Simplified: The childcare industry in South Dakota is facing an increasing gap between what parents can afford to pay and the actual costs to care for children. New data from the Sioux Falls Childcare Collaborative estimates that gap in affordability is around $636 million per year statewide.

Why it matters

  • Childcare costs in the state are already more than double what's deemed "affordable" by federal definitions, and without help from the community, those costs will continue to go up, the data shows.
  • South Dakota also has a high rate of households in which all parents are in the workforce – about 74 percent, compared to 66 percent nationally. That means the vast majority of parents rely on some type of childcare.
  • Meanwhile, childcare workers' average pay rate is $10.39/hour, far below what a person can make in most fast food or other entry-level jobs as wages skyrocket amid workforce shortages and inflation.
"What people don't understand in the childcare world are the limitations on the revenue side," said Kerri Tietgen, CEO of EmBe, one of the organizations in the childcare collaborative and the main force behind the data released Wednesday.

Ok, so what do we mean when we say 'affordable' child care?

Yeah, let's start there.

By federal definitions, "affordable" childcare costs no more than 7 percent of a household income.

  • In South Dakota, the median household income is $59,896. Seven percent of that median income is $4,192.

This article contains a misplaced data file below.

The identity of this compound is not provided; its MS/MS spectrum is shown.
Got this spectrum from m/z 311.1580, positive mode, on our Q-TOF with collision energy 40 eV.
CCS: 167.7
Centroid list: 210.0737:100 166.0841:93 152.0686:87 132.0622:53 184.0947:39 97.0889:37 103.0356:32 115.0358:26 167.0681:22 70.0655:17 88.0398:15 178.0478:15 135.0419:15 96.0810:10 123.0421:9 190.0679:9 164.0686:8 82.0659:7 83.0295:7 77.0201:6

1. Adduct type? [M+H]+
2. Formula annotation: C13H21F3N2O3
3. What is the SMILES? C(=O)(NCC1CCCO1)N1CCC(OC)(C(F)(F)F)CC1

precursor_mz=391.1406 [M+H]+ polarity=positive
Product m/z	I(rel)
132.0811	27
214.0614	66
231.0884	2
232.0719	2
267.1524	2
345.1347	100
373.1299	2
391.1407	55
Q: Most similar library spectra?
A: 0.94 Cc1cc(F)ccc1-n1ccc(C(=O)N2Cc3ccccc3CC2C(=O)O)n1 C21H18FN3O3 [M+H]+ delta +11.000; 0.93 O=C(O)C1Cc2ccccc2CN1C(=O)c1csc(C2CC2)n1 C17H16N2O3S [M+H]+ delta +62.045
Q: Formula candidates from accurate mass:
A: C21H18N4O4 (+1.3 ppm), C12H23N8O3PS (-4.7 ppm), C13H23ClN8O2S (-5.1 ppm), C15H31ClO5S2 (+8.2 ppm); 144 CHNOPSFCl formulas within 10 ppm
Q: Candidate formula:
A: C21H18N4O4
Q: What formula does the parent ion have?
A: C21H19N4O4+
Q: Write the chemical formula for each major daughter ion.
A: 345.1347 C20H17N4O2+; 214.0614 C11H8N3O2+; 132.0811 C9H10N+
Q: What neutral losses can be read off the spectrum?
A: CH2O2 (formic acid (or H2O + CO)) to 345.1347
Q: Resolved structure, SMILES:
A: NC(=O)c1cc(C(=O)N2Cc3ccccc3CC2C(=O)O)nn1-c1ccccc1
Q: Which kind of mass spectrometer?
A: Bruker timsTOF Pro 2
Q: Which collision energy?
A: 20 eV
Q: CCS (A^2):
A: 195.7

That's affordable. In reality, the average cost of a year of childcare for one child in South Dakota is $10,000.

So, we're starting with a gap of $5,808.

"The industry was in crisis before Covid," said Rebecca Kiesow-Knudsen, president and CEO of Lutheran Social Services.

Here's where the math gets trickier

The $10,000 per year average cost depends on an average pay of $10.39/hour for childcare providers.

If wages were to increase to $18/hour – which providers say needs to happen in order to compete with fast food restaurants and other entry-level jobs – the annual tuition per child jumps to more than $15,800 per year.

Keep in mind, we've defined affordable at around $4,200 per year.

  • If tuition costs raise to nearly four times that, the gap between what parents can afford and what they're actually paying jumps to more than $11,600 per year.

Take that gap multiplied by the more than 54,000 children in South Dakota who rely on childcare, and we get to the grand total affordability gap:

  • $636 million per year.

Wow, ok, so, what do we do about that?

That's the $636 million question right there.

Childcare providers don't really have a way to increase their revenues outside of raising tuition.

  • They can't just add more kids to make more money because the state Department of Social Services has set student-to-teacher ratios to ensure kids are in a safe environment.
  • They also can't keep absorbing all of the increasing costs to hire workers, feed children, keep the lights on, etc.
"I think what this math tells us is we need other minds around the table, other people around the table to help us figure out what the solution is," Tietgen said. "It's really gotta be a community, statewide response."

What happens next?

The Sioux Falls Childcare Collaborative's first goal is to educate the community about these numbers and how significant the affordability gap is – and could be – if action isn't taken to help.

The group is also meeting with community leaders – including a meeting with Mayor Paul TenHaken this week, said Michelle Erpenbach, president of Sioux Falls Thrive.

One of the obstacles to overcome in all of this is getting the issue on the radar of people who do not have kids in childcare, Kiesow-Knudsen said.

"This isn't just a problem for families with young children," she added.

For Tietgen, the hope is this data generates a lot of questions and a lot of conversation.

"Economic growth and development for our state and our community, workforce – it all depends on our ability to have good care for all families," she said. "Employers that aren't finding workforce, ask why."